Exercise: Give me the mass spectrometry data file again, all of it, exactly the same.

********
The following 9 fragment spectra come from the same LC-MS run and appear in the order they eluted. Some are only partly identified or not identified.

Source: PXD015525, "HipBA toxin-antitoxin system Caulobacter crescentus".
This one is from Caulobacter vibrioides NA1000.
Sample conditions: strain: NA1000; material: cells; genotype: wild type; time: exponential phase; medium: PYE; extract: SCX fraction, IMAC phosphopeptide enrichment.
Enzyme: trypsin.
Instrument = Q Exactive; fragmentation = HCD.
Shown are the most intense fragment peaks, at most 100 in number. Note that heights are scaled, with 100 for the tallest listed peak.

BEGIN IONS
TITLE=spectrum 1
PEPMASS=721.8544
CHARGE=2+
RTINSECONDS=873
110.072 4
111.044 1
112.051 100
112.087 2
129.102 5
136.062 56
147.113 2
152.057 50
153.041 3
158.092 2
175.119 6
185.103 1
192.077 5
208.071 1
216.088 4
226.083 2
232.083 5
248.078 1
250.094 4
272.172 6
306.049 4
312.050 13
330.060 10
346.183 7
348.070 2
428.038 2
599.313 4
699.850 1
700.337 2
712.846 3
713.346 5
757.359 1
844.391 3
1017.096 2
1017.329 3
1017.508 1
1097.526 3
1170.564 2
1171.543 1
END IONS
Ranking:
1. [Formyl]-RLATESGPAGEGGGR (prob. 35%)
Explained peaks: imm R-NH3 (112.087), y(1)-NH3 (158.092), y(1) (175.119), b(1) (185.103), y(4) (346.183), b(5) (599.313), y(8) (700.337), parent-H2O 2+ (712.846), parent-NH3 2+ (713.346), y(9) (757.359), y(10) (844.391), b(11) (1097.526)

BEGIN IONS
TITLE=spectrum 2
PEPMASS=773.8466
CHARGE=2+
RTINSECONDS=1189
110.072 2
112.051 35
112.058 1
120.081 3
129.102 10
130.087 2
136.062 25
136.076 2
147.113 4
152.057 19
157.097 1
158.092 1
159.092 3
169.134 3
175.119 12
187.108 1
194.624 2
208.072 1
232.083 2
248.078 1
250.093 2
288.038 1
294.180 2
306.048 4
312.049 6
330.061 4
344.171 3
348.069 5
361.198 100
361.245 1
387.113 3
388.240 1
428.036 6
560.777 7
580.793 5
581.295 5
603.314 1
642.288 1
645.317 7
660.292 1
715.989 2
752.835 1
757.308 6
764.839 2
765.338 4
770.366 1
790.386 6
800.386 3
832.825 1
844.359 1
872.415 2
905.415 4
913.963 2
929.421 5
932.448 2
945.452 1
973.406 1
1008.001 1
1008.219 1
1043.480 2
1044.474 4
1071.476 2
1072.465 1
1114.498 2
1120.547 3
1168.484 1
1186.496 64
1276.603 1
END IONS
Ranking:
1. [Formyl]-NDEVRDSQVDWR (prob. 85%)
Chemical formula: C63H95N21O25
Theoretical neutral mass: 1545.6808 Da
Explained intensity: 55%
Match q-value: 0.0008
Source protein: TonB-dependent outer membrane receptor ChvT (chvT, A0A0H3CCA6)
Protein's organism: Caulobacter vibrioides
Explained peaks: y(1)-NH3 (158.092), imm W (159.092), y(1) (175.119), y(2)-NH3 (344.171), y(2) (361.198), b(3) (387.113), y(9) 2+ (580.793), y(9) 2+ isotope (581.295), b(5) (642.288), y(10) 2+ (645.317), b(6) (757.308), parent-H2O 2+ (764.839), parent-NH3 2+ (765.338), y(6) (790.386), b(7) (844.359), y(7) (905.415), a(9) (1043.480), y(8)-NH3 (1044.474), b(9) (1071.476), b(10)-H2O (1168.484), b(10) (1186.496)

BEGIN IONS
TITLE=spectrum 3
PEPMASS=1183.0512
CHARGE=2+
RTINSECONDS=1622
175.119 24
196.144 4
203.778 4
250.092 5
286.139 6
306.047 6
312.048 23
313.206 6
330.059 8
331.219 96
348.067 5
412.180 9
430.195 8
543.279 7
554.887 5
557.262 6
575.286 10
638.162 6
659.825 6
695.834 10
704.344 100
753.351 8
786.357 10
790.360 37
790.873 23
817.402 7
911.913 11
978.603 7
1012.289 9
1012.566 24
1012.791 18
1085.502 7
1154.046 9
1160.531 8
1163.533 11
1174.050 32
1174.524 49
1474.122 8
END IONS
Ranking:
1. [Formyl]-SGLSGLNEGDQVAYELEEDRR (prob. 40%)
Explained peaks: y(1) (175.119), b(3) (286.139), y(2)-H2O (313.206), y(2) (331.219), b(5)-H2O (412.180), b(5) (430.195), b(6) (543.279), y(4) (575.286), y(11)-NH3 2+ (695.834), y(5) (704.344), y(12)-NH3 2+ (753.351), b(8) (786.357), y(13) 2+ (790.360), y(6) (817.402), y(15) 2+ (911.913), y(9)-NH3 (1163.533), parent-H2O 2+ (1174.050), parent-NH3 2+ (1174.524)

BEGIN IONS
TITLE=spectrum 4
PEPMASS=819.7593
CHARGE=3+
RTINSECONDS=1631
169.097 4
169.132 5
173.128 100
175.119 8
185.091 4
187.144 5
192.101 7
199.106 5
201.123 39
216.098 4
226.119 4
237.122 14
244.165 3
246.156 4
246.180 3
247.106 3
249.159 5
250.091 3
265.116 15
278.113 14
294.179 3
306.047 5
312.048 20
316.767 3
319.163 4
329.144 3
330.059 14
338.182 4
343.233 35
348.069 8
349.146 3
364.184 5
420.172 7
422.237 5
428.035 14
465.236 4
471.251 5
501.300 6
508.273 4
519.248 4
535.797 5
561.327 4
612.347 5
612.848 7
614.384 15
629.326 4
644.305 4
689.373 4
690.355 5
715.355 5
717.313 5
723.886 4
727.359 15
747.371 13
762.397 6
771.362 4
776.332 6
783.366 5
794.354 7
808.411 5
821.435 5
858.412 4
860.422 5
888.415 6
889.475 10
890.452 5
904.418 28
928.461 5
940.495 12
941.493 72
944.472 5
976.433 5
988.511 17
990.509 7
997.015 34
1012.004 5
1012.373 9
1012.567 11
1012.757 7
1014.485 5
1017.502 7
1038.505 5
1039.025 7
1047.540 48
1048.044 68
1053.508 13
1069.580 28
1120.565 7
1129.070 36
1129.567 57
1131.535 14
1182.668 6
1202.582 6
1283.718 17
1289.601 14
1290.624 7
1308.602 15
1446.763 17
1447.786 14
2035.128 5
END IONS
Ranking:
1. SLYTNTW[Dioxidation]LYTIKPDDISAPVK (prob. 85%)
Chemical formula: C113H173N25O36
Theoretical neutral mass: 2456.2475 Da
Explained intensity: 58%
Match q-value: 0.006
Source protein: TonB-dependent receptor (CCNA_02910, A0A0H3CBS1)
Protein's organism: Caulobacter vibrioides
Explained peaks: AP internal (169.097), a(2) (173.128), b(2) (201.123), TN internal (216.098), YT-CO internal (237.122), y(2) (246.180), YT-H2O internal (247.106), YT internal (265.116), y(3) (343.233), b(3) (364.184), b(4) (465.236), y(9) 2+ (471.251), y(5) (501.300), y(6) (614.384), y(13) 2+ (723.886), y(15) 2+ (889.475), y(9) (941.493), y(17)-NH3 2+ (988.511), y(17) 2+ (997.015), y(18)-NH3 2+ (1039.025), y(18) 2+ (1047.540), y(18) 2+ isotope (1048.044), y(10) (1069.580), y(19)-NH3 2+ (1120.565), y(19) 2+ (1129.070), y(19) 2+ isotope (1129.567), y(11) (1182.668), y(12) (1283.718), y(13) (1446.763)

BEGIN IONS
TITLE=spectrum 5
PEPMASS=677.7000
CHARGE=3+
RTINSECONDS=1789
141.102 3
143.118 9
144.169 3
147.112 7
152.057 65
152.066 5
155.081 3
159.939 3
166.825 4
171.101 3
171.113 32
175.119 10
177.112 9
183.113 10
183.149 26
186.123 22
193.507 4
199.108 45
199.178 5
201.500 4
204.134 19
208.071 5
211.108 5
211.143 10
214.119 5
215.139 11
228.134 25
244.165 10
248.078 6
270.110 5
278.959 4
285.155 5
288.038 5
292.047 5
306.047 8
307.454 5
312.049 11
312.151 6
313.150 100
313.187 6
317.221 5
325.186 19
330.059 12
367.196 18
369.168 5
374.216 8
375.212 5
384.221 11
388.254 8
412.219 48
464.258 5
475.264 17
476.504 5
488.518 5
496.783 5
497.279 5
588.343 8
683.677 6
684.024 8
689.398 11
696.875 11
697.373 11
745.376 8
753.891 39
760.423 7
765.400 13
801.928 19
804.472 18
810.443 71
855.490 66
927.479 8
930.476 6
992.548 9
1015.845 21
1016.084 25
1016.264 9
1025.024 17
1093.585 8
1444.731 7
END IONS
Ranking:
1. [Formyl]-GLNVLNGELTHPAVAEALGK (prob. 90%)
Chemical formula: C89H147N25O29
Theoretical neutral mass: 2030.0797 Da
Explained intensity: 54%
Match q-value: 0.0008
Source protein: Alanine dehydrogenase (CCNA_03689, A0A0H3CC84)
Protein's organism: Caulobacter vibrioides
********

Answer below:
The following 9 fragment spectra come from the same LC-MS run and appear in the order they eluted. Some are only partly identified or not identified.

Source: PXD015525, "HipBA toxin-antitoxin system Caulobacter crescentus".
This one is from Caulobacter vibrioides NA1000.
Sample conditions: strain: NA1000; material: cells; genotype: wild type; time: exponential phase; medium: PYE; extract: SCX fraction, IMAC phosphopeptide enrichment.
Enzyme: trypsin.
Instrument = Q Exactive; fragmentation = HCD.
Shown are the most intense fragment peaks, at most 100 in number. Note that heights are scaled, with 100 for the tallest listed peak.

BEGIN IONS
TITLE=spectrum 1
PEPMASS=721.8544
CHARGE=2+
RTINSECONDS=873
110.072 4
111.044 1
112.051 100
112.087 2
129.102 5
136.062 56
147.113 2
152.057 50
153.041 3
158.092 2
175.119 6
185.103 1
192.077 5
208.071 1
216.088 4
226.083 2
232.083 5
248.078 1
250.094 4
272.172 6
306.049 4
312.050 13
330.060 10
346.183 7
348.070 2
428.038 2
599.313 4
699.850 1
700.337 2
712.846 3
713.346 5
757.359 1
844.391 3
1017.096 2
1017.329 3
1017.508 1
1097.526 3
1170.564 2
1171.543 1
END IONS
Ranking:
1. [Formyl]-RLATESGPAGEGGGR (prob. 35%)
Explained peaks: imm R-NH3 (112.087), y(1)-NH3 (158.092), y(1) (175.119), b(1) (185.103), y(4) (346.183), b(5) (599.313), y(8) (700.337), parent-H2O 2+ (712.846), parent-NH3 2+ (713.346), y(9) (757.359), y(10) (844.391), b(11) (1097.526)

BEGIN IONS
TITLE=spectrum 2
PEPMASS=773.8466
CHARGE=2+
RTINSECONDS=1189
110.072 2
112.051 35
112.058 1
120.081 3
129.102 10
130.087 2
136.062 25
136.076 2
147.113 4
152.057 19
157.097 1
158.092 1
159.092 3
169.134 3
175.119 12
187.108 1
194.624 2
208.072 1
232.083 2
248.078 1
250.093 2
288.038 1
294.180 2
306.048 4
312.049 6
330.061 4
344.171 3
348.069 5
361.198 100
361.245 1
387.113 3
388.240 1
428.036 6
560.777 7
580.793 5
581.295 5
603.314 1
642.288 1
645.317 7
660.292 1
715.989 2
752.835 1
757.308 6
764.839 2
765.338 4
770.366 1
790.386 6
800.386 3
832.825 1
844.359 1
872.415 2
905.415 4
913.963 2
929.421 5
932.448 2
945.452 1
973.406 1
1008.001 1
1008.219 1
1043.480 2
1044.474 4
1071.476 2
1072.465 1
1114.498 2
1120.547 3
1168.484 1
1186.496 64
1276.603 1
END IONS
Ranking:
1. [Formyl]-NDEVRDSQVDWR (prob. 85%)
Chemical formula: C63H95N21O25
Theoretical neutral mass: 1545.6808 Da
Explained intensity: 55%
Match q-value: 0.0008
Source protein: TonB-dependent outer membrane receptor ChvT (chvT, A0A0H3CCA6)
Protein's organism: Caulobacter vibrioides
Explained peaks: y(1)-NH3 (158.092), imm W (159.092), y(1) (175.119), y(2)-NH3 (344.171), y(2) (361.198), b(3) (387.113), y(9) 2+ (580.793), y(9) 2+ isotope (581.295), b(5) (642.288), y(10) 2+ (645.317), b(6) (757.308), parent-H2O 2+ (764.839), parent-NH3 2+ (765.338), y(6) (790.386), b(7) (844.359), y(7) (905.415), a(9) (1043.480), y(8)-NH3 (1044.474), b(9) (1071.476), b(10)-H2O (1168.484), b(10) (1186.496)

BEGIN IONS
TITLE=spectrum 3
PEPMASS=1183.0512
CHARGE=2+
RTINSECONDS=1622
175.119 24
196.144 4
203.778 4
250.092 5
286.139 6
306.047 6
312.048 23
313.206 6
330.059 8
331.219 96
348.067 5
412.180 9
430.195 8
543.279 7
554.887 5
557.262 6
575.286 10
638.162 6
659.825 6
695.834 10
704.344 100
753.351 8
786.357 10
790.360 37
790.873 23
817.402 7
911.913 11
978.603 7
1012.289 9
1012.566 24
1012.791 18
1085.502 7
1154.046 9
1160.531 8
1163.533 11
1174.050 32
1174.524 49
1474.122 8
END IONS
Ranking:
1. [Formyl]-SGLSGLNEGDQVAYELEEDRR (prob. 40%)
Explained peaks: y(1) (175.119), b(3) (286.139), y(2)-H2O (313.206), y(2) (331.219), b(5)-H2O (412.180), b(5) (430.195), b(6) (543.279), y(4) (575.286), y(11)-NH3 2+ (695.834), y(5) (704.344), y(12)-NH3 2+ (753.351), b(8) (786.357), y(13) 2+ (790.360), y(6) (817.402), y(15) 2+ (911.913), y(9)-NH3 (1163.533), parent-H2O 2+ (1174.050), parent-NH3 2+ (1174.524)

BEGIN IONS
TITLE=spectrum 4
PEPMASS=819.7593
CHARGE=3+
RTINSECONDS=1631
169.097 4
169.132 5
173.128 100
175.119 8
185.091 4
187.144 5
192.101 7
199.106 5
201.123 39
216.098 4
226.119 4
237.122 14
244.165 3
246.156 4
246.180 3
247.106 3
249.159 5
250.091 3
265.116 15
278.113 14
294.179 3
306.047 5
312.048 20
316.767 3
319.163 4
329.144 3
330.059 14
338.182 4
343.233 35
348.069 8
349.146 3
364.184 5
420.172 7
422.237 5
428.035 14
465.236 4
471.251 5
501.300 6
508.273 4
519.248 4
535.797 5
561.327 4
612.347 5
612.848 7
614.384 15
629.326 4
644.305 4
689.373 4
690.355 5
715.355 5
717.313 5
723.886 4
727.359 15
747.371 13
762.397 6
771.362 4
776.332 6
783.366 5
794.354 7
808.411 5
821.435 5
858.412 4
860.422 5
888.415 6
889.475 10
890.452 5
904.418 28
928.461 5
940.495 12
941.493 72
944.472 5
976.433 5
988.511 17
990.509 7
997.015 34
1012.004 5
1012.373 9
1012.567 11
1012.757 7
1014.485 5
1017.502 7
1038.505 5
1039.025 7
1047.540 48
1048.044 68
1053.508 13
1069.580 28
1120.565 7
1129.070 36
1129.567 57
1131.535 14
1182.668 6
1202.582 6
1283.718 17
1289.601 14
1290.624 7
1308.602 15
1446.763 17
1447.786 14
2035.128 5
END IONS
Ranking:
1. SLYTNTW[Dioxidation]LYTIKPDDISAPVK (prob. 85%)
Chemical formula: C113H173N25O36
Theoretical neutral mass: 2456.2475 Da
Explained intensity: 58%
Match q-value: 0.006
Source protein: TonB-dependent receptor (CCNA_02910, A0A0H3CBS1)
Protein's organism: Caulobacter vibrioides
Explained peaks: AP internal (169.097), a(2) (173.128), b(2) (201.123), TN internal (216.098), YT-CO internal (237.122), y(2) (246.180), YT-H2O internal (247.106), YT internal (265.116), y(3) (343.233), b(3) (364.184), b(4) (465.236), y(9) 2+ (471.251), y(5) (501.300), y(6) (614.384), y(13) 2+ (723.886), y(15) 2+ (889.475), y(9) (941.493), y(17)-NH3 2+ (988.511), y(17) 2+ (997.015), y(18)-NH3 2+ (1039.025), y(18) 2+ (1047.540), y(18) 2+ isotope (1048.044), y(10) (1069.580), y(19)-NH3 2+ (1120.565), y(19) 2+ (1129.070), y(19) 2+ isotope (1129.567), y(11) (1182.668), y(12) (1283.718), y(13) (1446.763)

BEGIN IONS
TITLE=spectrum 5
PEPMASS=677.7000
CHARGE=3+
RTINSECONDS=1789
141.102 3
143.118 9
144.169 3
147.112 7
152.057 65
152.066 5
155.081 3
159.939 3
166.825 4
171.101 3
171.113 32
175.119 10
177.112 9
183.113 10
183.149 26
186.123 22
193.507 4
199.108 45
199.178 5
201.500 4
204.134 19
208.071 5
211.108 5
211.143 10
214.119 5
215.139 11
228.134 25
244.165 10
248.078 6
270.110 5
278.959 4
285.155 5
288.038 5
292.047 5
306.047 8
307.454 5
312.049 11
312.151 6
313.150 100
313.187 6
317.221 5
325.186 19
330.059 12
367.196 18
369.168 5
374.216 8
375.212 5
384.221 11
388.254 8
412.219 48
464.258 5
475.264 17
476.504 5
488.518 5
496.783 5
497.279 5
588.343 8
683.677 6
684.024 8
689.398 11
696.875 11
697.373 11
745.376 8
753.891 39
760.423 7
765.400 13
801.928 19
804.472 18
810.443 71
855.490 66
927.479 8
930.476 6
992.548 9
1015.845 21
1016.084 25
1016.264 9
1025.024 17
1093.585 8
1444.731 7
END IONS
Ranking:
1. [Formyl]-GLNVLNGELTHPAVAEALGK (prob. 90%)
Chemical formula: C89H147N25O29
Theoretical neutral mass: 2030.0797 Da
Explained intensity: 54%
Match q-value: 0.0008
Source protein: Alanine dehydrogenase (CCNA_03689, A0A0H3CC84)
Protein's organism: Caulobacter vibrioides